And this poll will make even better reading for those close to Boris Johnson, considering that a clear majority of those planning to vote Conservative (56%), as well as 2016 Leave voters (61%), say that leaving the customs union comes closest to their view. By contrast, 2016 Remain voters and those planning on voting Labour are more evenly split between remaining in the customs union and a compromise solution. While remaining in the customs union attracts more support from both of these groups (36% of Labour voters and 42% of Remainers), it falls short of majority support from either constituency.

     

    ICM Unlimited interviewed a representative online sample of 2,050 adults aged 18+, between 11th – 13th May 2018. Interviews were conducted across the country and the results have been weighted to the profile of all adults. ICM is a member of the British Polling Council and abides by its rules.

  • The Guardian – April 2018 Poll 2

    The political pressure had been mounting on Amber Rudd from the fallout of the Windrush scandal. It seems this pressure became too much over the weekend when, late Sunday evening the news broke that Rudd had resigned.

     

    But did the right person resign? We asked the British public who was most to blame for the problems faced by the Windrush-generation. The most popular answer was to blame successive Labour and Conservative governments, with 3 in 10 (30%) holding both Labour and Conservatives responsible. Nevertheless, in light of Rudd’s resignation, it seems all the more striking that four times as many people blame Theresa May (23%) as Amber Rudd (6%). Indeed, more people blame May than blame Home Office and UK Border Agency staff (17%).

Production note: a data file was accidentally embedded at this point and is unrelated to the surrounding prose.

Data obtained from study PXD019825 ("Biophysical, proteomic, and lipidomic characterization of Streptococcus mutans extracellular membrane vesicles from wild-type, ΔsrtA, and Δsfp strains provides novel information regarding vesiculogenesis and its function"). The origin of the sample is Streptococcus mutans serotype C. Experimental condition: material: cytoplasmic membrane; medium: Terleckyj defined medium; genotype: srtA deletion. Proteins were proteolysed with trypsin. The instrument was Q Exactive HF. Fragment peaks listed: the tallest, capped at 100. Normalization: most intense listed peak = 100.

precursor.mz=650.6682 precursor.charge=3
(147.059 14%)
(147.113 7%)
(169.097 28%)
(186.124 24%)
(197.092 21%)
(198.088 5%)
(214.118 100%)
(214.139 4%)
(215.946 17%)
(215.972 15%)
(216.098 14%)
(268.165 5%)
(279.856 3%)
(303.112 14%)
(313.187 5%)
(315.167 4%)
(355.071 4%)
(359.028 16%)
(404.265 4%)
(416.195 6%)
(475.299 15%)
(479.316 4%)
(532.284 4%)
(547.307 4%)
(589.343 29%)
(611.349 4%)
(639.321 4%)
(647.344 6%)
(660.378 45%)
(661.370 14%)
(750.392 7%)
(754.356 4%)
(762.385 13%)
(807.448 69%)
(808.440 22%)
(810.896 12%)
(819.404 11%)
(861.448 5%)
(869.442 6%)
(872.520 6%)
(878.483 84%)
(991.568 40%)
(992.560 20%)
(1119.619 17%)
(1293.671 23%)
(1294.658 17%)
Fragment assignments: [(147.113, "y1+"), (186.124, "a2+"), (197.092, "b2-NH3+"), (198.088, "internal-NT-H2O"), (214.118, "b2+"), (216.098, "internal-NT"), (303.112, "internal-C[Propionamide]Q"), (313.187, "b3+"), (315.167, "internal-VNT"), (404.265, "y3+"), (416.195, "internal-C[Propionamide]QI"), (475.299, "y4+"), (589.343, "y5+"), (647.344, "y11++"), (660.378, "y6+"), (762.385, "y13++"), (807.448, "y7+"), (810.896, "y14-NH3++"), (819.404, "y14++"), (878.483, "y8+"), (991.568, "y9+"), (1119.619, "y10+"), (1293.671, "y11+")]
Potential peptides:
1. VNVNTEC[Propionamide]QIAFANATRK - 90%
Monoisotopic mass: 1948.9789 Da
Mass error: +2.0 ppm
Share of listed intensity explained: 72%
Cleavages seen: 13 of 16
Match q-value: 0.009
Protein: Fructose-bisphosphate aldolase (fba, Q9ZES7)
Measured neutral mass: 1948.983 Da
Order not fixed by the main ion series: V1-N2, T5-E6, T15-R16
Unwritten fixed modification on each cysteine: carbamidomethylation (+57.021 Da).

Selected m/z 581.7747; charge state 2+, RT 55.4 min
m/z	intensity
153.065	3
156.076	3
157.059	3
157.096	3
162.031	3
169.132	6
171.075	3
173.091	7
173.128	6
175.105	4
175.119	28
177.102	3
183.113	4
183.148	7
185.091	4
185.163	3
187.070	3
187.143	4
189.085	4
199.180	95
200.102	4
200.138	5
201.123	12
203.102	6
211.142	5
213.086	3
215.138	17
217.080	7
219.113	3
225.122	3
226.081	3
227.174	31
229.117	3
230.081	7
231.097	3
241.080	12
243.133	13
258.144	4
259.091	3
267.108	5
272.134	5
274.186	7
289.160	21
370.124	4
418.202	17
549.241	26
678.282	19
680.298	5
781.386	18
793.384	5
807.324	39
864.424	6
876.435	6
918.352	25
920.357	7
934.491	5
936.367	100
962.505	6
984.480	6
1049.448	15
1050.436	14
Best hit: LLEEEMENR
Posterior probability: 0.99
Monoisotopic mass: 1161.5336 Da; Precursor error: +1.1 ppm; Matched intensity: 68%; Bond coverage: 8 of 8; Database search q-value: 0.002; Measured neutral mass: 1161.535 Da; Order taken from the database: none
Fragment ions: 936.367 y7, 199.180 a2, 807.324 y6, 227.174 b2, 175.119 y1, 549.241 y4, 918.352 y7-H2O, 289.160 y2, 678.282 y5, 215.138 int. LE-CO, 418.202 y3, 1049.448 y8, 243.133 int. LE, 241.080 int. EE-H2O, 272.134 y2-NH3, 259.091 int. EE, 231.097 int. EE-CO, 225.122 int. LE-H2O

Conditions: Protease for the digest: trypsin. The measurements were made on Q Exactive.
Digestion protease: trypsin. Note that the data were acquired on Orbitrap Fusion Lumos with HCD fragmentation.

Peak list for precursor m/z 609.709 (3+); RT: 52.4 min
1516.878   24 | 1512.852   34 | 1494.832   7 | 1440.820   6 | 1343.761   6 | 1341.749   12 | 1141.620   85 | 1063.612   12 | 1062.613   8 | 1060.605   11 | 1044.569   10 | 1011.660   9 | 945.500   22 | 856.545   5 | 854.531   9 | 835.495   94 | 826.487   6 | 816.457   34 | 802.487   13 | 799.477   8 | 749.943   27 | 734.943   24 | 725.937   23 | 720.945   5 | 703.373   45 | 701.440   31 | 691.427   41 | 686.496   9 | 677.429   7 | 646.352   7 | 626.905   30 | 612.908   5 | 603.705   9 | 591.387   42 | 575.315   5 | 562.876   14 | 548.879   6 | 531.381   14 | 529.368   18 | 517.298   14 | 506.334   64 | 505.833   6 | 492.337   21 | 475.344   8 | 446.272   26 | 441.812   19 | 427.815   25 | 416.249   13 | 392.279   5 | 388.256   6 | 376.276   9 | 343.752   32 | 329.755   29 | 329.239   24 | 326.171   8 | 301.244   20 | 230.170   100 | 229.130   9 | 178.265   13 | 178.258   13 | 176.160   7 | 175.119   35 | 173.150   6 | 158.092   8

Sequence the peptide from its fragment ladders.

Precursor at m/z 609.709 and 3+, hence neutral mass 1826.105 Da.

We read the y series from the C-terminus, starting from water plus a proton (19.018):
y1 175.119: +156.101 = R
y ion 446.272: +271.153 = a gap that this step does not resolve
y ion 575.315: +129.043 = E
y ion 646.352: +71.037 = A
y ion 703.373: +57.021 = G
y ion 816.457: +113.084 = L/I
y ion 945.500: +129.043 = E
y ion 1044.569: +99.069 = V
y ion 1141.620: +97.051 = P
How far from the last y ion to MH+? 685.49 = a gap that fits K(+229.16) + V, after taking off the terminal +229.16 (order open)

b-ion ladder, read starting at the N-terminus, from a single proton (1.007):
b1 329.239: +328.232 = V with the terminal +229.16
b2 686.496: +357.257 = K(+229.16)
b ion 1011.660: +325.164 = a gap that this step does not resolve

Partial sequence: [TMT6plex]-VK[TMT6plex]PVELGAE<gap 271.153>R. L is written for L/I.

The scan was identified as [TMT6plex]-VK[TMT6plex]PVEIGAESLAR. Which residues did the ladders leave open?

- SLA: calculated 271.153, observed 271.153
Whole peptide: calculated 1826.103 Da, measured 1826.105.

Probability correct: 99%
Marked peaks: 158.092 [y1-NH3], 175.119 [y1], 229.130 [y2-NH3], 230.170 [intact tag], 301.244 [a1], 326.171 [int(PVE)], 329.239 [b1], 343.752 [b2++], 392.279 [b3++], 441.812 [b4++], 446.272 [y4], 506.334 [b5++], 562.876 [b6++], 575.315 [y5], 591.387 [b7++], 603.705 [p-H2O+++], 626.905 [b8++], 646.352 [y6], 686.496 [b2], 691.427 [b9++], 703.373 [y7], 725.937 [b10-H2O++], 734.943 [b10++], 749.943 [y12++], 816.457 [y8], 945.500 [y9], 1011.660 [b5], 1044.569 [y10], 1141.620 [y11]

The grim reading for May continues, as our poll suggests that the public are increasingly sceptical that negotiations will conclude successfully before 29th March 2019. We’ve asked this question twice before (in October and December 2017), but this weekend’s poll show the lowest proportion of the public believing that negotiations will conclude successfully before Brexit Day (28%, down from 35% in December), with 47% believing they will not conclude successfully (up from 39%).

     

    However, there remains one glimmer of light in these results for the Conservatives. Put quite simply, it does not look like the British public are enamoured with the alternatives to the Conservative government. Despite the negative results shown above, the Conservatives maintain their vote share on our headline vote intention polling, on 42%, with Labour dropping two percentage points, down to 39%. This leaves a Conservative lead of 3% which, while small, matches the biggest lead for either party observed on our regular Guardian/ICM polls since the 2017 election in our second poll last month.

     

    And it’s not just on the two main parties that the public is split in its opinion. On Friday afternoon the news broke that US President Donald Trump would visit the UK in July for talks with Theresa May. Our poll suggests that a third (33%) support the visit, a third (33%) are ambivalent (answering ‘neither support not oppose’), and around a third oppose the visit (31%). But scratch beneath the surface, and there are some interesting differences. There’s a strong Remain/Leave divide, with more than twice as many 2016 Remainers as Leavers opposing the visit (44% vs. 18%). There are also big differences by party support, with a majority of those intending to vote Conservative (53%) supporting the visit, compared to only 1 in 5 Labour voters (21%).

     

    ICM Unlimited interviewed a representative online sample of 2,026 adults aged 18+, between 27th – 29th April 2018. Interviews were conducted across the country and the results have been weighted to the profile of all adults. ICM is a member of the British Polling Council and abides by its rules.